Author Topic: Witness #8, Thread II  (Read 9875 times)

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Offline Evil Chinchilla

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Re: Witness #8, Thread II
« Reply #15 on: April 05, 2013, 11:20:00 AM »
ABC News, 4/3/12, 2:04-11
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He was walking fast when he say, that this man behind him again. He come and say this dude look like he about to do something to him.
This one is also spliced into a narrative, with no information on when it was recorded. It's a watered down version of 'look like he about to beat him' (3:00 in the 5 minute ABC clip).

Interesting how DeeDee says that so freely to Crump on 3/19 and to Gutman at some point prior to his 4/3 airdate, but then she dodges like crazy when BDLR asks her to confirm this point under oath on 4/2:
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BDLR:  OK. Alright. Uh, did Trayvon ever say he hit the guy?

Dee Dee: [pause] N...no.

BDLR:  Did he ever say he was going to go hit the guy?

Dee Dee:  No.

BDLR:  Did Trayvon ever say, ‘The guy’s coming at me… he’s going to hit me?”

Dee Dee: [pause, faint voice can be heard in background, Dee Dee drops voice] …yeah… you could say that.

BDLR:  Now I don’t want you to guess.  Did he ever say that?

Dee Dee:  How he said it? He did say… [sounds confused as though seeking guidance]…

BDLR:  No, I want… do you understand? Did he say that or not? If he didn’t say it, that’s alright… I, I…

Dee Dee:  He got… the man got…

BDLR:  Do you understand, I’m not trying to get you to say anything…..

Dee Dee:  He got problems… like he crazy.

BDLR:  Trayvon told you that…

Dee Dee:  Yeah, the man looking crazy.

BDLR:  OK.

Dee Dee:  And look at him crazy.

BDLR:  When did Trayvon tell you that?

Dee Dee:  When he was walking.

BDLR:  OK, but you didn’t mention that earlier. That’s why I ask you that.

Dee Dee: Yeah… walking home…

BDLR:  OK.

Dee Dee:  …to that house.

BDLR:  Right…

Dee Dee:  And right before he say he’s going to run.

BDLR:  And he’s saying the guy looks what?

Dee Dee:  Crazy…

BDLR:  And did you say “what do you mean…”

Dee Dee:  …and creepy.

BDLR:  And did you say, “What do you mean by that?”

Dee Dee:  I said... because he said this dude is like watching him… like watch…

BDLR:  OK, so that’s what he meant, the guy keeps watching him.

Dee Dee:  Yeah.
[BBM]

Given that she's stated twice that she heard TM say GZ was following him again and then heard TM say GZ "look like he about to do something to him" or "look like he about to beat him," the answer to BDLR's "Did Trayvon ever say, ‘The guy’s coming at me… he’s going to hit me?'" should have been an easy "Yes."

(Okay, since it's DeeDee, at least an easy affirmative "Mmmm-hmmm.")

The fact that she goes all evasive, pauses, seems to be asking someone in the room for guidance, and then avoids directly answering the question while she's under oath speaks volumes as to whether she has ANY credibility.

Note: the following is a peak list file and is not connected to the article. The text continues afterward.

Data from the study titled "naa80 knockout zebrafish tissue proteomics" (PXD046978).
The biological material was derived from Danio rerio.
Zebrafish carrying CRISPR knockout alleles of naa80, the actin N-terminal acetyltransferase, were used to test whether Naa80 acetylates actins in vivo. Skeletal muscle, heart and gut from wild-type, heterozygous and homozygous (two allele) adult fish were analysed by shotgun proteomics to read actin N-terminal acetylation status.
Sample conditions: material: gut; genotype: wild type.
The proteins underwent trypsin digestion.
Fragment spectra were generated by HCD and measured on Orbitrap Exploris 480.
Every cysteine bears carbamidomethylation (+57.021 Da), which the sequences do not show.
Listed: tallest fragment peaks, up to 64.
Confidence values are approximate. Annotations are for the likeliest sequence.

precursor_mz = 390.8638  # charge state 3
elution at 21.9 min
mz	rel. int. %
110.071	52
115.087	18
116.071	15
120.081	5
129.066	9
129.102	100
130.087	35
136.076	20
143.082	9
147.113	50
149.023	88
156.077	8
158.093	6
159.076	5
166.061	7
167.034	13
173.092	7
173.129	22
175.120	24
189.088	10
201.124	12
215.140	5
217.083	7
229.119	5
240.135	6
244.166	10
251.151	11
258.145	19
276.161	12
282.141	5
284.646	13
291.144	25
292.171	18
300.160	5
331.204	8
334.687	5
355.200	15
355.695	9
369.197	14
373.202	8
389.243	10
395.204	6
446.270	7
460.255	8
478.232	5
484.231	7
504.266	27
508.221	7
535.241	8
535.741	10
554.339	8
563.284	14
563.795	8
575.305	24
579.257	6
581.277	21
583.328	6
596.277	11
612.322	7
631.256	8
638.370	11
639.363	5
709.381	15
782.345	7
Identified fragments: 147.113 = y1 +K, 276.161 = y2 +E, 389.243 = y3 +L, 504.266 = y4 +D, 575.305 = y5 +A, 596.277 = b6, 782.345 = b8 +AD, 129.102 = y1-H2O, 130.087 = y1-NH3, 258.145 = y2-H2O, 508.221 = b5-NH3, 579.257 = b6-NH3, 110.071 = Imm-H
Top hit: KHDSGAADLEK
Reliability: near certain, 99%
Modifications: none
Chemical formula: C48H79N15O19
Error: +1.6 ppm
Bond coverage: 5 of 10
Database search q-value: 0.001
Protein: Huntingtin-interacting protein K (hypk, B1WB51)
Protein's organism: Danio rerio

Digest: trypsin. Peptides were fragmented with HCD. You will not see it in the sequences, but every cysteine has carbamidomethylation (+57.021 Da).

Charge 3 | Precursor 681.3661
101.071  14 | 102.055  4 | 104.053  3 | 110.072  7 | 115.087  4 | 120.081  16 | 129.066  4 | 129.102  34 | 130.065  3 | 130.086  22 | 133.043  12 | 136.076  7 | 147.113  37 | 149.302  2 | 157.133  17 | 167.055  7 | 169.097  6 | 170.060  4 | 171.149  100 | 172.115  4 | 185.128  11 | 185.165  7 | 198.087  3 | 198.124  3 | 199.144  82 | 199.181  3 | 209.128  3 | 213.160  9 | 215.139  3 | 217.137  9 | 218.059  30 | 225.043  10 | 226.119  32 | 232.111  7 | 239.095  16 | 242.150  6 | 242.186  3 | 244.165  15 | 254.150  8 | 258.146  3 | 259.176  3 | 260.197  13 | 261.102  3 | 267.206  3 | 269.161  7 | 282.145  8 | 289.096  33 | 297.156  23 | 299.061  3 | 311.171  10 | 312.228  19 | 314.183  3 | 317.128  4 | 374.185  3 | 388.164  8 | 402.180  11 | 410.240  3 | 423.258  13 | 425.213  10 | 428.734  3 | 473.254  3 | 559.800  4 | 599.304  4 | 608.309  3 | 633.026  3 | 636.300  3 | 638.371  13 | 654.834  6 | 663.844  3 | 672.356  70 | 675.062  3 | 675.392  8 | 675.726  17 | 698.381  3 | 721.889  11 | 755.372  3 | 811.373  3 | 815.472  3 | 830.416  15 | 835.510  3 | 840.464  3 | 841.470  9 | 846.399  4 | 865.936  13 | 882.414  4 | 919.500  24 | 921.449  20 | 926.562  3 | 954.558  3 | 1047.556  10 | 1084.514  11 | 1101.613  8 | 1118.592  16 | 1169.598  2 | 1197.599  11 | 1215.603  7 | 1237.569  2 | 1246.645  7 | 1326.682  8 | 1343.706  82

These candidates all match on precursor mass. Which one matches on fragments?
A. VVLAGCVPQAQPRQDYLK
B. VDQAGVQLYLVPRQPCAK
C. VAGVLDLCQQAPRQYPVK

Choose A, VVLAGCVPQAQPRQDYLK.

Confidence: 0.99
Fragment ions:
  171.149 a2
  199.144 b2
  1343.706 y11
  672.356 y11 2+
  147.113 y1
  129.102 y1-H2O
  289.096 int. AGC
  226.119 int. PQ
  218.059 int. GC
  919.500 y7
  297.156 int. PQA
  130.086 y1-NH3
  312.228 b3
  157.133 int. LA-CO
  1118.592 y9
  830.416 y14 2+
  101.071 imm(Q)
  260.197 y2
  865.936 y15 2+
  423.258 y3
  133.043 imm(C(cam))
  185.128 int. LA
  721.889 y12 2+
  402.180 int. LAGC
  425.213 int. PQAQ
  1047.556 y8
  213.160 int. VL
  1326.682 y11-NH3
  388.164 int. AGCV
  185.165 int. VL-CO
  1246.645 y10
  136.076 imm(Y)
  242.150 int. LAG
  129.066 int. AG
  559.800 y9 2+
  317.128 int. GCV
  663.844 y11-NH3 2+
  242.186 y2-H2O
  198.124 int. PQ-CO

Instead, she dodges by saying (through a series of responses) that TM said "He got problems… like he crazy […] the man looking crazy. [...] And look at him crazy [...] and creepy."

And more importantly, when BDLR gets DeeDee to elaborate by asking "And did you say, 'What do you mean by that?'she not only responds that "he said this dude is like watching him"-- she reconfirms it by responding to BDLR's direct "so that’s what he meant, the guy keeps watching him" with "Yeah".

Backing down on this point under oath-- going from claiming GZ looked like violence was imminent to GZ only kept watching him-- is pretty damaging, IMO.

And especially so, when this shift is coupled with the ABC "5m clip" showing Crump changing GZ's allegedly "heard by DeeDee" response to TM's "Why are you following me for?" from "What are you talking about?"-- plausibly indicating a denial of following-- to "What you doing around here?"-- indicating aggression and belief that "(black) TM doesn't belong in (white) RTL".

And just who else was that in the room with her when she was fumbling after that question?

BDLR is now claiming that Sybrina Fulton-- "for some reason"-- was sitting next to her during that 4/2 statement, but was Natalie Jackson or anyone else from Team Crump also sitting there?

How much BS surrounding this girl's "connects all the dots" testimony does it take to make it inadmissable as evidence?

Or is it better to risk letting her take the stand and dismantle her tangled web in front of a jury? That would work with a completely unbiased jury, but good luck finding one of those.

Offline realitycheck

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Re: Witness #8, Thread II
« Reply #16 on: May 11, 2013, 08:52:59 PM »
I know we don't normally engage in speculation on this site BUT I was curious about the possible ramifications of interesting information from #8. ( I hope I'm not violating the rules with this.)

I believe it was reported that a "friend" helped #8 write the letter to Ms. Fulton. Curiously, it was also reported that #8 did not know her "friend's" last name.

In testimony accidentally(?) I believe the name Francine was mentioned by West. IF Francine happens to be Natalie Jackson's mother Francis Oliver what would the legal ramifications be?

Offline DebFrmHell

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Re: Witness #8, Thread II
« Reply #17 on: May 11, 2013, 09:10:45 PM »
Your comment will probably get deleted because you named the person that was stricken from the record.  Jeralyn doesn't play that way.